It’s no secret that we marketing and communications folk do love a good ‘hoo ha’. The downside of working among an industry of creative visionaries is that we have a tendency to veer towards drama now and again.
I know this because I have lived and breathed the creative industry for almost two decades, leading communications for, among others, independent trailblazer Wieden+Kennedy and later starting my own agency FinchFactor, headquartered in London and Amsterdam.
Throughout that time, I have seen things that would make your toes curl. Everyone loves a good advertising industry story – if I wasn’t such a gentlewoman I would certainly be saving a few of the most salacious details for my memoirs.
Not only is it an industry with more than its fair share of mavericks – I’m sure we would all have been burned as witches in a less tolerant time – but our very bread and butter is in the alchemy of turning the blandest of brand messages into something magical. So it’s no surprise that controversy stalks the industry like a lovesick teenage fan.
The latest discussion to open up a can of worms in Amsterdam is a thought piece written in a leading industry title around the incendiary subject of ‘What PRs can learn from advertisers’. No sooner had the article landed on the desks and inboxes of the industry great and good than it was already being unpicked, debated and generally harrumphed about left, right and centre. A retaliation piece inevitably followed – not from me, I might add – scolding and ridiculing the writer for being out of touch with modern communications, explaining that it’s not all a life of bulging Rolodexes and champagne flutes, and in turn offering up advice on what advertisers can learn from PRs.
As you can imagine, both pieces were suitably choleric, providing extreme viewpoints. And, obviously, I get it: commentator Katie Hopkins gets writing gigs from being controversial and there’s nothing different here. However, I do think that the argument raises important points about the seismic shift that brands, ad agencies, production players and communications companies are all going through right now.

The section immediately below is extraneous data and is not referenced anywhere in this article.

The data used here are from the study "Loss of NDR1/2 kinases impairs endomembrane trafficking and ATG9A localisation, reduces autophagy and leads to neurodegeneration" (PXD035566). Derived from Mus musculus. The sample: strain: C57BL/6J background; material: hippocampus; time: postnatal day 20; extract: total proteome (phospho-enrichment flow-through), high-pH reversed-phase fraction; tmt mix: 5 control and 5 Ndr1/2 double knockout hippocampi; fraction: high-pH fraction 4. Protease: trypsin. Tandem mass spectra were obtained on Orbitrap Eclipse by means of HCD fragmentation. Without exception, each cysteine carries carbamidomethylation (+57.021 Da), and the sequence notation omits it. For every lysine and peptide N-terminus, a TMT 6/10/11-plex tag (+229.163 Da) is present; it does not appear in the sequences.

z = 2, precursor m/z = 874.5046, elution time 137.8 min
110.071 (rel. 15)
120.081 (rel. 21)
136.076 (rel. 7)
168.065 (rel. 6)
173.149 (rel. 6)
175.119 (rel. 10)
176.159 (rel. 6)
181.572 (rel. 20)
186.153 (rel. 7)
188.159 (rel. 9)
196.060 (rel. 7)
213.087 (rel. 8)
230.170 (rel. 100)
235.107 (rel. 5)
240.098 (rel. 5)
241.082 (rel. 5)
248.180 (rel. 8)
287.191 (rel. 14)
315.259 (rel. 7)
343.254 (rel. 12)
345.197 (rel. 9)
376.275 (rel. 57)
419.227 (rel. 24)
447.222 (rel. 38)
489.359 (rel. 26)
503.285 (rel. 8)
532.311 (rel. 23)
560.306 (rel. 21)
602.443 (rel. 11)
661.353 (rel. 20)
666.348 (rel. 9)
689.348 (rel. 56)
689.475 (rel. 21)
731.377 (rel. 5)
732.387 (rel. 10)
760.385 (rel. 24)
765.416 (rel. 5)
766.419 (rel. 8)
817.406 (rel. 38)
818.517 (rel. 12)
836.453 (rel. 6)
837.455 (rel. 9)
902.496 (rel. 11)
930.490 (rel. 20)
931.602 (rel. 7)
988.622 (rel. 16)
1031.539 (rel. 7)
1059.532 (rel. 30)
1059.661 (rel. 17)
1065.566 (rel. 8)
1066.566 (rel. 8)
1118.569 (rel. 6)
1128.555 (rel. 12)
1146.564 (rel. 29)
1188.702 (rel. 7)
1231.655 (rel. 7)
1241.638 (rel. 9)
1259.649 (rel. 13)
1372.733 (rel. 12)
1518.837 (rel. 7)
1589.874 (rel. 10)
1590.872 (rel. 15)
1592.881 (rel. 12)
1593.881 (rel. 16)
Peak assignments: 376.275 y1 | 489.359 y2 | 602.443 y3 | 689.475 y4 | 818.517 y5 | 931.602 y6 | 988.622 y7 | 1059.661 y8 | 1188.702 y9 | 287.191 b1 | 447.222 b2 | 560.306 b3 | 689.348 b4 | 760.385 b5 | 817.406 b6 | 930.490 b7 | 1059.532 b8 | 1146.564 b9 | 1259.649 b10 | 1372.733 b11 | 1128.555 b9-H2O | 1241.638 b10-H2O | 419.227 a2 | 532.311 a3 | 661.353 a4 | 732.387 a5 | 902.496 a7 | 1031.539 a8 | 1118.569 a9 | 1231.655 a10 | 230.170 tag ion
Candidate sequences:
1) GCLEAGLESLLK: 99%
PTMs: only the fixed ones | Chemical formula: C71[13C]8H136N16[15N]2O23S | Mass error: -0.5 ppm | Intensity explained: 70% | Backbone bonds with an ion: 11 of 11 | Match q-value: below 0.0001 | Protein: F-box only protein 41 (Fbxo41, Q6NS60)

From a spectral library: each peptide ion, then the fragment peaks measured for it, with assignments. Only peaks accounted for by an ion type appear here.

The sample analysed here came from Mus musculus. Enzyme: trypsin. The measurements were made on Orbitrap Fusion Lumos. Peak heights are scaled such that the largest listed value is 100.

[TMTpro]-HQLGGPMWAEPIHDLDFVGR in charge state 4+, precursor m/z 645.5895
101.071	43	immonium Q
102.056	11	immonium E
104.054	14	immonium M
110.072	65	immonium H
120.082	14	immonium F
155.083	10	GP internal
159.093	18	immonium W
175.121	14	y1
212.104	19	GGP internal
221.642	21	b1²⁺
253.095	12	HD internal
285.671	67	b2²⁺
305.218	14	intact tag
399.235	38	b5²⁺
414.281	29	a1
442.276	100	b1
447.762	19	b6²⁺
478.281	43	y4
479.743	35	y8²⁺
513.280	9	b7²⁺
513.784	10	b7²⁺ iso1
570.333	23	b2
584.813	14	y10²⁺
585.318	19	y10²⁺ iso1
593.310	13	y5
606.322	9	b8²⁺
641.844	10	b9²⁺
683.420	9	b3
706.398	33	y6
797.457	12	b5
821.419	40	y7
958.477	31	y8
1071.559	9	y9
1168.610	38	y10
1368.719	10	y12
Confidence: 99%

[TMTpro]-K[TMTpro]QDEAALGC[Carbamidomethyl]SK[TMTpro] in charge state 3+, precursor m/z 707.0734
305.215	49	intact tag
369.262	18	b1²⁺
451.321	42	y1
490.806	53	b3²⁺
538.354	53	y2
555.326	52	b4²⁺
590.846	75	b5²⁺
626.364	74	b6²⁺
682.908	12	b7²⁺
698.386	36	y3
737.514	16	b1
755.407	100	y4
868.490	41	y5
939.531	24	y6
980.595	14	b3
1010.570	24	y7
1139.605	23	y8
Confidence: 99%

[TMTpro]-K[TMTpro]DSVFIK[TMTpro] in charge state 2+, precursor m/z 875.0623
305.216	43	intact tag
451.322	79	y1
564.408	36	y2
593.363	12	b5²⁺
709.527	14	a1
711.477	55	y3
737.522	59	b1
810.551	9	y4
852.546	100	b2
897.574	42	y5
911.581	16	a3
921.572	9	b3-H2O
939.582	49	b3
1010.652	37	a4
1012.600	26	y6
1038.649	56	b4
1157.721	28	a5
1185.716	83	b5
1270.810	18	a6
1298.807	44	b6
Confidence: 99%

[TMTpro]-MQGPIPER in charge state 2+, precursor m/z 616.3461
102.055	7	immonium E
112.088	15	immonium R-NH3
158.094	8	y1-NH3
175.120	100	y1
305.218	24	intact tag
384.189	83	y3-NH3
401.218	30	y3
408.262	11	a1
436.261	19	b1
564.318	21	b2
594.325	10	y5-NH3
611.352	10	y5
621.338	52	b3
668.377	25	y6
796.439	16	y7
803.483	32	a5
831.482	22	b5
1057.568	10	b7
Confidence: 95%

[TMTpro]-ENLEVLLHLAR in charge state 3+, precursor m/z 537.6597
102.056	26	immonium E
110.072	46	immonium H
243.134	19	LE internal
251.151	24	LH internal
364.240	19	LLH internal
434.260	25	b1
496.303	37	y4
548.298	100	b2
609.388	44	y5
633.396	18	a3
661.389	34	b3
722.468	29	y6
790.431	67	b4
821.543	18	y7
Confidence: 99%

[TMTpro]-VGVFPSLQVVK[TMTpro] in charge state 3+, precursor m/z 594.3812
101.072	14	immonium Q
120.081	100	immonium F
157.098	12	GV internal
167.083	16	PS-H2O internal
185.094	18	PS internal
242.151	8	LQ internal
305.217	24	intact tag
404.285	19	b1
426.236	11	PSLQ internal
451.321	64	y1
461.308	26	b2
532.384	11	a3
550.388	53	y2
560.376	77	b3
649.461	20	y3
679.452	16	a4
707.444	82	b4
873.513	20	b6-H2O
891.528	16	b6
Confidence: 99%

The marketing mix has never been so blended. In the past week alone, I have met an advertising top dog who has moved into post-production, a production managing director who has gone ad agency-side, another creative agency boss famed for creating pitch-perfect, awards-a-go-go TV ads who wants to put sizeable business into social and a digital agency famed for creating virals looking to set up a PR arm.
And at the heart of this is a massive opportunity for PR. In the brave new world of one-on-one, borderless communications, it is PRs who can truly say we understand the value of, and the recipe for, earned media – after all this is not foreign to us and, while a few new rules may apply, the game we are playing remains the same.
However, it seems that the PR industry’s biggest failing is the appalling job we have collectively done ‘PR-ing’ ourselves. We all know that the ‘shoemaker’s children’ rule – that we forget to provide for our own needs – applies to most service providers, but seriously, if advertising agencies still believe PR equals Rolodex plus bubbles, plus Ab Fab, multiplied by ‘Waiting to marry into seated gentry’, then we have no-one to blame but ourselves.